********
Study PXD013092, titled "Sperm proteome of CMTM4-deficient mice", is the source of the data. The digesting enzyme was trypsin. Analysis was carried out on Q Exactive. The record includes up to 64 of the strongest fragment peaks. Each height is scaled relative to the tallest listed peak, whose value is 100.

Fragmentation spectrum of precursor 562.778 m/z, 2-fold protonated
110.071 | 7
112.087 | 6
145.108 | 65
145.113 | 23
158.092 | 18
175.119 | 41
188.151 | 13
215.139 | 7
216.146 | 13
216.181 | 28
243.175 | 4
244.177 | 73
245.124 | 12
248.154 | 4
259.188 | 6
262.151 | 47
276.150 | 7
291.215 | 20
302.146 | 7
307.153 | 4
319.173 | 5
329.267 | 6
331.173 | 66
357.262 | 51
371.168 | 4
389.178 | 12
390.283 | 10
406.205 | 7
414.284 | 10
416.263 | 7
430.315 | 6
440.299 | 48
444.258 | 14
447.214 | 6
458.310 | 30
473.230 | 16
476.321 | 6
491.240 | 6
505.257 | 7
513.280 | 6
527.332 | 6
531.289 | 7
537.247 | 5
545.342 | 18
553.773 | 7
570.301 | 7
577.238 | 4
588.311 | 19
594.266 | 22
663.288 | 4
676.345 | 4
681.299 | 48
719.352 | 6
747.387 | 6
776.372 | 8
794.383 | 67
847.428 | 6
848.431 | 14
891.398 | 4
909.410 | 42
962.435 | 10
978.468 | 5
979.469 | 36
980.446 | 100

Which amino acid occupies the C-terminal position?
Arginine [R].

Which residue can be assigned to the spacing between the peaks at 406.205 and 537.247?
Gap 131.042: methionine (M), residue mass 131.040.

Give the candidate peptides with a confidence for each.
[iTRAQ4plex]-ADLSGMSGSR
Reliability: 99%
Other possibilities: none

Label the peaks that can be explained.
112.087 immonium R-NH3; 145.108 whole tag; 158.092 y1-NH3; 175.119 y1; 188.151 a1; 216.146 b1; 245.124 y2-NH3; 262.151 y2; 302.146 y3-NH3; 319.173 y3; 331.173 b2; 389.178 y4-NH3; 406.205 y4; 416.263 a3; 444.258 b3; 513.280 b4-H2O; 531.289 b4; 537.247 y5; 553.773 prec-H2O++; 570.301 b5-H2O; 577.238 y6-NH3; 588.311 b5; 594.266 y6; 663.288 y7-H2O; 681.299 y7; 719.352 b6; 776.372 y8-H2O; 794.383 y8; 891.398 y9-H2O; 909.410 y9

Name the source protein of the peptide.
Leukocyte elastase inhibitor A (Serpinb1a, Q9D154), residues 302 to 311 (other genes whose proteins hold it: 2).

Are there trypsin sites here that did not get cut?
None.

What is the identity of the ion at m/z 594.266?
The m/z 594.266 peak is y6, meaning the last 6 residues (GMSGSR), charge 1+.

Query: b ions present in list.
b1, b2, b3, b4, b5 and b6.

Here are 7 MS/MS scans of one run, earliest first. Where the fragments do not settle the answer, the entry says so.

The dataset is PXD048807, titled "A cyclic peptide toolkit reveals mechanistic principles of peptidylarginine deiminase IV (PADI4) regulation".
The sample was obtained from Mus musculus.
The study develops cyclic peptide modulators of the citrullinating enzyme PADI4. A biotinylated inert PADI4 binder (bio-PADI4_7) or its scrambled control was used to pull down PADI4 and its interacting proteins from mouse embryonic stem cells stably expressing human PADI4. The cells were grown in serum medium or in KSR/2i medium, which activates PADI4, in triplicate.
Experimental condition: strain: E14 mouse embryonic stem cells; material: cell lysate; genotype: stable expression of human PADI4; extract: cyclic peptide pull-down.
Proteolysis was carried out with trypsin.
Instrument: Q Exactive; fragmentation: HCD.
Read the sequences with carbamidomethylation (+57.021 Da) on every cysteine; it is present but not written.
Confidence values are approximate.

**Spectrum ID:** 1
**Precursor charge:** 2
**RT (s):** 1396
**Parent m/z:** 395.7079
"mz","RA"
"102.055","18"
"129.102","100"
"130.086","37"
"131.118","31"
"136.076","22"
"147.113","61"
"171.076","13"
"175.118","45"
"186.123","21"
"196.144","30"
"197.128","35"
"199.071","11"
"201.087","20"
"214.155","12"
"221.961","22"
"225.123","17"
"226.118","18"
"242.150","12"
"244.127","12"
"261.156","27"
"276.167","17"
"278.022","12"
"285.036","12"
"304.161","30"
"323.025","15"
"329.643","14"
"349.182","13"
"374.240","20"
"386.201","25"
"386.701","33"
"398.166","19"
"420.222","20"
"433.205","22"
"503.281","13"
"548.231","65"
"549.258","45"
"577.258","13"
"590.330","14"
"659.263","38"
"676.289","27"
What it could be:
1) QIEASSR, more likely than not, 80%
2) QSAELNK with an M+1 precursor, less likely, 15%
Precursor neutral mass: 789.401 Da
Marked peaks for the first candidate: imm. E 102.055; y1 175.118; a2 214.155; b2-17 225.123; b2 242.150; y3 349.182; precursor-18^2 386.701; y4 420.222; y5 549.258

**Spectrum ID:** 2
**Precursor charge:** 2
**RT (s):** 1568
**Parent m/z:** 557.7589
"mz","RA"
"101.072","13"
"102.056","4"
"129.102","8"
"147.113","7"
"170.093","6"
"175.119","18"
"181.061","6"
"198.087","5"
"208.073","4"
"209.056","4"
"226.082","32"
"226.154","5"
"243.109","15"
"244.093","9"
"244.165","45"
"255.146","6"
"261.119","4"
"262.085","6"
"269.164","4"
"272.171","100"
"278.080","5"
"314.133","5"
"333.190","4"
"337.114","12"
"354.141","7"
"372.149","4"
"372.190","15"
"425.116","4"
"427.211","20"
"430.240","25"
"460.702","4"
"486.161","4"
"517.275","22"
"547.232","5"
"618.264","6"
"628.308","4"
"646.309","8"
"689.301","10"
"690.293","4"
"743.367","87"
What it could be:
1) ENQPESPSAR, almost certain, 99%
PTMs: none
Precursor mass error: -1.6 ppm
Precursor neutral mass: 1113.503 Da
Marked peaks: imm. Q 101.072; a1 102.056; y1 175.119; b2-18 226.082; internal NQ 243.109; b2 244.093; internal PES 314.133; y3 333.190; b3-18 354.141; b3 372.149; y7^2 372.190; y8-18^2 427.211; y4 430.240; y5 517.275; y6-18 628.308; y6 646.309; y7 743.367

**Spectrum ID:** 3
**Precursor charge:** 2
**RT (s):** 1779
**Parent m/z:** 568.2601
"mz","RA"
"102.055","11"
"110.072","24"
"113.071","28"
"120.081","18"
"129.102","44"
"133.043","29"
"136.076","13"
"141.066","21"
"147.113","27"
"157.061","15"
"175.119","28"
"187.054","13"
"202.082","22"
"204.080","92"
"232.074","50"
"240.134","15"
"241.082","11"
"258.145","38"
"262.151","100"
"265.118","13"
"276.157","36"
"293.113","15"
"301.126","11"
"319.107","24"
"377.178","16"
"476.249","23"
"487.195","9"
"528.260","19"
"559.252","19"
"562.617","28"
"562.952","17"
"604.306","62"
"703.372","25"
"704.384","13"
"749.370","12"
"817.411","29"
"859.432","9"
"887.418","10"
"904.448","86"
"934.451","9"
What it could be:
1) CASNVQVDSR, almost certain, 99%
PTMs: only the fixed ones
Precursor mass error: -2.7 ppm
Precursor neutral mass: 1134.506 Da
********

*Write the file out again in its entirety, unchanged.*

Study PXD013092, titled "Sperm proteome of CMTM4-deficient mice", is the source of the data. The digesting enzyme was trypsin. Analysis was carried out on Q Exactive. The record includes up to 64 of the strongest fragment peaks. Each height is scaled relative to the tallest listed peak, whose value is 100.

Fragmentation spectrum of precursor 562.778 m/z, 2-fold protonated
110.071 | 7
112.087 | 6
145.108 | 65
145.113 | 23
158.092 | 18
175.119 | 41
188.151 | 13
215.139 | 7
216.146 | 13
216.181 | 28
243.175 | 4
244.177 | 73
245.124 | 12
248.154 | 4
259.188 | 6
262.151 | 47
276.150 | 7
291.215 | 20
302.146 | 7
307.153 | 4
319.173 | 5
329.267 | 6
331.173 | 66
357.262 | 51
371.168 | 4
389.178 | 12
390.283 | 10
406.205 | 7
414.284 | 10
416.263 | 7
430.315 | 6
440.299 | 48
444.258 | 14
447.214 | 6
458.310 | 30
473.230 | 16
476.321 | 6
491.240 | 6
505.257 | 7
513.280 | 6
527.332 | 6
531.289 | 7
537.247 | 5
545.342 | 18
553.773 | 7
570.301 | 7
577.238 | 4
588.311 | 19
594.266 | 22
663.288 | 4
676.345 | 4
681.299 | 48
719.352 | 6
747.387 | 6
776.372 | 8
794.383 | 67
847.428 | 6
848.431 | 14
891.398 | 4
909.410 | 42
962.435 | 10
978.468 | 5
979.469 | 36
980.446 | 100

Which amino acid occupies the C-terminal position?
Arginine [R].

Which residue can be assigned to the spacing between the peaks at 406.205 and 537.247?
Gap 131.042: methionine (M), residue mass 131.040.

Give the candidate peptides with a confidence for each.
[iTRAQ4plex]-ADLSGMSGSR
Reliability: 99%
Other possibilities: none

Label the peaks that can be explained.
112.087 immonium R-NH3; 145.108 whole tag; 158.092 y1-NH3; 175.119 y1; 188.151 a1; 216.146 b1; 245.124 y2-NH3; 262.151 y2; 302.146 y3-NH3; 319.173 y3; 331.173 b2; 389.178 y4-NH3; 406.205 y4; 416.263 a3; 444.258 b3; 513.280 b4-H2O; 531.289 b4; 537.247 y5; 553.773 prec-H2O++; 570.301 b5-H2O; 577.238 y6-NH3; 588.311 b5; 594.266 y6; 663.288 y7-H2O; 681.299 y7; 719.352 b6; 776.372 y8-H2O; 794.383 y8; 891.398 y9-H2O; 909.410 y9

Name the source protein of the peptide.
Leukocyte elastase inhibitor A (Serpinb1a, Q9D154), residues 302 to 311 (other genes whose proteins hold it: 2).

Are there trypsin sites here that did not get cut?
None.

What is the identity of the ion at m/z 594.266?
The m/z 594.266 peak is y6, meaning the last 6 residues (GMSGSR), charge 1+.

Query: b ions present in list.
b1, b2, b3, b4, b5 and b6.

Here are 7 MS/MS scans of one run, earliest first. Where the fragments do not settle the answer, the entry says so.

The dataset is PXD048807, titled "A cyclic peptide toolkit reveals mechanistic principles of peptidylarginine deiminase IV (PADI4) regulation".
The sample was obtained from Mus musculus.
The study develops cyclic peptide modulators of the citrullinating enzyme PADI4. A biotinylated inert PADI4 binder (bio-PADI4_7) or its scrambled control was used to pull down PADI4 and its interacting proteins from mouse embryonic stem cells stably expressing human PADI4. The cells were grown in serum medium or in KSR/2i medium, which activates PADI4, in triplicate.
Experimental condition: strain: E14 mouse embryonic stem cells; material: cell lysate; genotype: stable expression of human PADI4; extract: cyclic peptide pull-down.
Proteolysis was carried out with trypsin.
Instrument: Q Exactive; fragmentation: HCD.
Read the sequences with carbamidomethylation (+57.021 Da) on every cysteine; it is present but not written.
Confidence values are approximate.

**Spectrum ID:** 1
**Precursor charge:** 2
**RT (s):** 1396
**Parent m/z:** 395.7079
"mz","RA"
"102.055","18"
"129.102","100"
"130.086","37"
"131.118","31"
"136.076","22"
"147.113","61"
"171.076","13"
"175.118","45"
"186.123","21"
"196.144","30"
"197.128","35"
"199.071","11"
"201.087","20"
"214.155","12"
"221.961","22"
"225.123","17"
"226.118","18"
"242.150","12"
"244.127","12"
"261.156","27"
"276.167","17"
"278.022","12"
"285.036","12"
"304.161","30"
"323.025","15"
"329.643","14"
"349.182","13"
"374.240","20"
"386.201","25"
"386.701","33"
"398.166","19"
"420.222","20"
"433.205","22"
"503.281","13"
"548.231","65"
"549.258","45"
"577.258","13"
"590.330","14"
"659.263","38"
"676.289","27"
What it could be:
1) QIEASSR, more likely than not, 80%
2) QSAELNK with an M+1 precursor, less likely, 15%
Precursor neutral mass: 789.401 Da
Marked peaks for the first candidate: imm. E 102.055; y1 175.118; a2 214.155; b2-17 225.123; b2 242.150; y3 349.182; precursor-18^2 386.701; y4 420.222; y5 549.258

**Spectrum ID:** 2
**Precursor charge:** 2
**RT (s):** 1568
**Parent m/z:** 557.7589
"mz","RA"
"101.072","13"
"102.056","4"
"129.102","8"
"147.113","7"
"170.093","6"
"175.119","18"
"181.061","6"
"198.087","5"
"208.073","4"
"209.056","4"
"226.082","32"
"226.154","5"
"243.109","15"
"244.093","9"
"244.165","45"
"255.146","6"
"261.119","4"
"262.085","6"
"269.164","4"
"272.171","100"
"278.080","5"
"314.133","5"
"333.190","4"
"337.114","12"
"354.141","7"
"372.149","4"
"372.190","15"
"425.116","4"
"427.211","20"
"430.240","25"
"460.702","4"
"486.161","4"
"517.275","22"
"547.232","5"
"618.264","6"
"628.308","4"
"646.309","8"
"689.301","10"
"690.293","4"
"743.367","87"
What it could be:
1) ENQPESPSAR, almost certain, 99%
PTMs: none
Precursor mass error: -1.6 ppm
Precursor neutral mass: 1113.503 Da
Marked peaks: imm. Q 101.072; a1 102.056; y1 175.119; b2-18 226.082; internal NQ 243.109; b2 244.093; internal PES 314.133; y3 333.190; b3-18 354.141; b3 372.149; y7^2 372.190; y8-18^2 427.211; y4 430.240; y5 517.275; y6-18 628.308; y6 646.309; y7 743.367

**Spectrum ID:** 3
**Precursor charge:** 2
**RT (s):** 1779
**Parent m/z:** 568.2601
"mz","RA"
"102.055","11"
"110.072","24"
"113.071","28"
"120.081","18"
"129.102","44"
"133.043","29"
"136.076","13"
"141.066","21"
"147.113","27"
"157.061","15"
"175.119","28"
"187.054","13"
"202.082","22"
"204.080","92"
"232.074","50"
"240.134","15"
"241.082","11"
"258.145","38"
"262.151","100"
"265.118","13"
"276.157","36"
"293.113","15"
"301.126","11"
"319.107","24"
"377.178","16"
"476.249","23"
"487.195","9"
"528.260","19"
"559.252","19"
"562.617","28"
"562.952","17"
"604.306","62"
"703.372","25"
"704.384","13"
"749.370","12"
"817.411","29"
"859.432","9"
"887.418","10"
"904.448","86"
"934.451","9"
What it could be:
1) CASNVQVDSR, almost certain, 99%
PTMs: only the fixed ones
Precursor mass error: -2.7 ppm
Precursor neutral mass: 1134.506 Da